Dumb-looking, annoying for pedestrians, and unable to hover (they rolled on wheels). That was Wired magazine’s recent take on the hoverboard – or what it called perhaps the most mocked transport solution of all time.

“It’s a shame,” the magazine concluded, “because no matter the doofiness, that kind of compact, speedy, low effort transport can be great for getting you that ‘last mile’ from your office to the metro, or from the bus stop to your house.”

Wired’s list of the seven best last-mile solutions (or at least the seven that don’t look “unaccountably stupid”) included an electric skateboard, a latest-generation Segway, several bicycles (including at least one that folds up), and a pair of running shoes.

Also in the rundown was an “adorably funky” mini-car. As well as looking fun, Wired pointed out, tiny cars “take up less road space, and are easier to park”.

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More on minuscule vehicles later. But first, a reminder of why last-mile transit matters (besides getting us home when we’re knackered). According to the UN, the transportation sector is responsible for about 23 per cent of global carbon emissions. And the majority of those journeys are short.

In 2009, for example, a Dutch cycling organisation estimated that most trips in European cities are less than six kilometres. Similarly, a Norwegian study in 2014 found that the majority of the car trips in Norway are short, with 39 per cent less than three kilometres. And a 2012 report from Transport for London reported that a little over a third (35 per cent) of all car trips in London are shorter than two kilometres, with just under a third (32 per cent) between two and five kilometres.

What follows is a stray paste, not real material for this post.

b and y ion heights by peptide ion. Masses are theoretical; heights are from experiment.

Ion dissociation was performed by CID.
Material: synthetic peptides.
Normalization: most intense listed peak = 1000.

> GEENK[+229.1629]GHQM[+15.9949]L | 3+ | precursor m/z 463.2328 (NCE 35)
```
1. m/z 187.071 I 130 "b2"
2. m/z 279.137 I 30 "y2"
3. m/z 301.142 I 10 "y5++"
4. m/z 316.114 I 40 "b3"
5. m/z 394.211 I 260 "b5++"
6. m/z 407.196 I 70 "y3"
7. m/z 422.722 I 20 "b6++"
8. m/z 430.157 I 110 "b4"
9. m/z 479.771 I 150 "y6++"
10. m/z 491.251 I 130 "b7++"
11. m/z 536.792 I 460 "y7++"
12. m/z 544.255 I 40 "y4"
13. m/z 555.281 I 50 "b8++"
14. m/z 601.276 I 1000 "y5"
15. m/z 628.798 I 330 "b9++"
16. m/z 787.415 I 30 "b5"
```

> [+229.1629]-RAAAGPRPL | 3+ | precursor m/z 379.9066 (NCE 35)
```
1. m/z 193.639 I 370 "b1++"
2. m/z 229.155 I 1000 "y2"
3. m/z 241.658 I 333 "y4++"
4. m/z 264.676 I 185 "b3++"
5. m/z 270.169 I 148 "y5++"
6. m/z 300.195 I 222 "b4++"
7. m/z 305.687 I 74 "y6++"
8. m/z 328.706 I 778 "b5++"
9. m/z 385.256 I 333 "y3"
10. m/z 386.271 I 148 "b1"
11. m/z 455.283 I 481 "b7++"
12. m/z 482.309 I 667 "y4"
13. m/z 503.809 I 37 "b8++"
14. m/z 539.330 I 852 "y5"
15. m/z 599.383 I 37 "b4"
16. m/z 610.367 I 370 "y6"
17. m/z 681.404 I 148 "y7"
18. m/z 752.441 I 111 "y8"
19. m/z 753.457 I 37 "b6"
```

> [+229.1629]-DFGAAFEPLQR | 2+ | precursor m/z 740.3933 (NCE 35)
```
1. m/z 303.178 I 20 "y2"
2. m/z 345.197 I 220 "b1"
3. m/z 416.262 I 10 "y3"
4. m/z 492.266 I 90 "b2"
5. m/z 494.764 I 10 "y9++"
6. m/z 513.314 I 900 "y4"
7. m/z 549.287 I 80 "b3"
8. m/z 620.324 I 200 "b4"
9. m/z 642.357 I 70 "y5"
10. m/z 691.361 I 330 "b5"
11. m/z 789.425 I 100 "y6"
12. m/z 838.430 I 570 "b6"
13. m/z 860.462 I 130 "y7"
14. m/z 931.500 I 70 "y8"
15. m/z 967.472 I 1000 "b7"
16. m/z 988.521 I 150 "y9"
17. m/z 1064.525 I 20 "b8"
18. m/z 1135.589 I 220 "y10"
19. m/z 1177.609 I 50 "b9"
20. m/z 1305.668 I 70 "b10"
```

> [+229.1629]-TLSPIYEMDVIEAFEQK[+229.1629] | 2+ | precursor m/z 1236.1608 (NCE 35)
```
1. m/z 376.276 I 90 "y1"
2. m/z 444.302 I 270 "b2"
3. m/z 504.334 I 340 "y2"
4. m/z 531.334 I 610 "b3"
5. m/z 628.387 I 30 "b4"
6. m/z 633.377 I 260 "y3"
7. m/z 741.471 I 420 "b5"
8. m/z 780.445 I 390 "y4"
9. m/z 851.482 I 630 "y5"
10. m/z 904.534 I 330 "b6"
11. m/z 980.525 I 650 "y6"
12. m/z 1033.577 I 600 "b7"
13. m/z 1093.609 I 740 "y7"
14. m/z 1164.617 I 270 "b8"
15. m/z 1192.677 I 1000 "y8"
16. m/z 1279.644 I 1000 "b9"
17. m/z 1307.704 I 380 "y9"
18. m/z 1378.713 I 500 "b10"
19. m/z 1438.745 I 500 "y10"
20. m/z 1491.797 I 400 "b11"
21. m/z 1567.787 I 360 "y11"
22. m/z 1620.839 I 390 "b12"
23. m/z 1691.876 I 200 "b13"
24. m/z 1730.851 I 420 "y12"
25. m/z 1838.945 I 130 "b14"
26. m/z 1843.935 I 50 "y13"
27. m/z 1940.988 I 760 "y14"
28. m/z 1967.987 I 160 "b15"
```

Right, back to the electric mini-cars. Or rather electric mini-cabs – and, in particular, a smart solution to urban mobility developed and deployed by a South African company called Mellowcabs.

It provides low-cost, environmentally-friendly and last-mile transport services in cities. Mellowcabs claims 80 per cent of all urban vehicle trips in South Africa are shorter than four kilometres – making the climate ripe for its cheap, on-demand taxi services. The company has positioned its electric vehicles as a viable alternative to private vehicles and ordinary taxis in urban areas.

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Mellowcabs says its aim is “not to compete with other transport systems such as trains, buses, but rather feed into and complement existing networks”. Indeed, it offers services along set routes – from a train station, say, to a university campus – as well as through on-demand booking via its app, website or call-centre. Passengers pay a flat fee, within a four-kilometre radius. A single Mellowcab can provide over 120 kilometres of transport per day.

Designed for commuters traveling within a four-kilometre radius, its cabs save fuel and reduce urban pollution. In fact, according to the company, replacing just one fossil-fuel-powered cab with a Mellowcab could save up to 4.3 metric tons of carbon dioxide a year.

There’s a socioeconomic benefit, too. As mobility in urban areas facilitates growth and employment, by providing accessible and efficient transportation, Mellowcabs helps promote healthy urban economic conditions. Obviously too, its low-cost last-mile services allows commuters to benefit from shorter and cheaper journeys to and from work.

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After the success of its pilot phase, the five-year-old company is now in development phase, designing and building a new generation of cabs. It’s also eyeing markets beyond South Africa, including Kenya, Malawi and Nigeria. Nor is it alone: a Swedish start-up called Bzzt has just launched a range of tiny electric taxis in Gothenburg and Stockholm.

If companies such as these succeed, perhaps they'll prove once and for all that, when it comes to the last mile, it’s high time we ditched the hoverboard.

This innovation is part of the Global Opportunity Explorer – a platform which offers direct access to leading sustainable innovations around the world. The Explorer is a joint project of Sustainia, DNV GL and the UN Global Compact. Rooted in over five years of research involving 17,000 business leaders and 17 expert panels, it guides you through hundreds of solutions and market opportunities which address the SDGs (Sustainable Development Goals). Discover more on goexplorer.org, and follow the latest news @sustainia and #GOexplorer.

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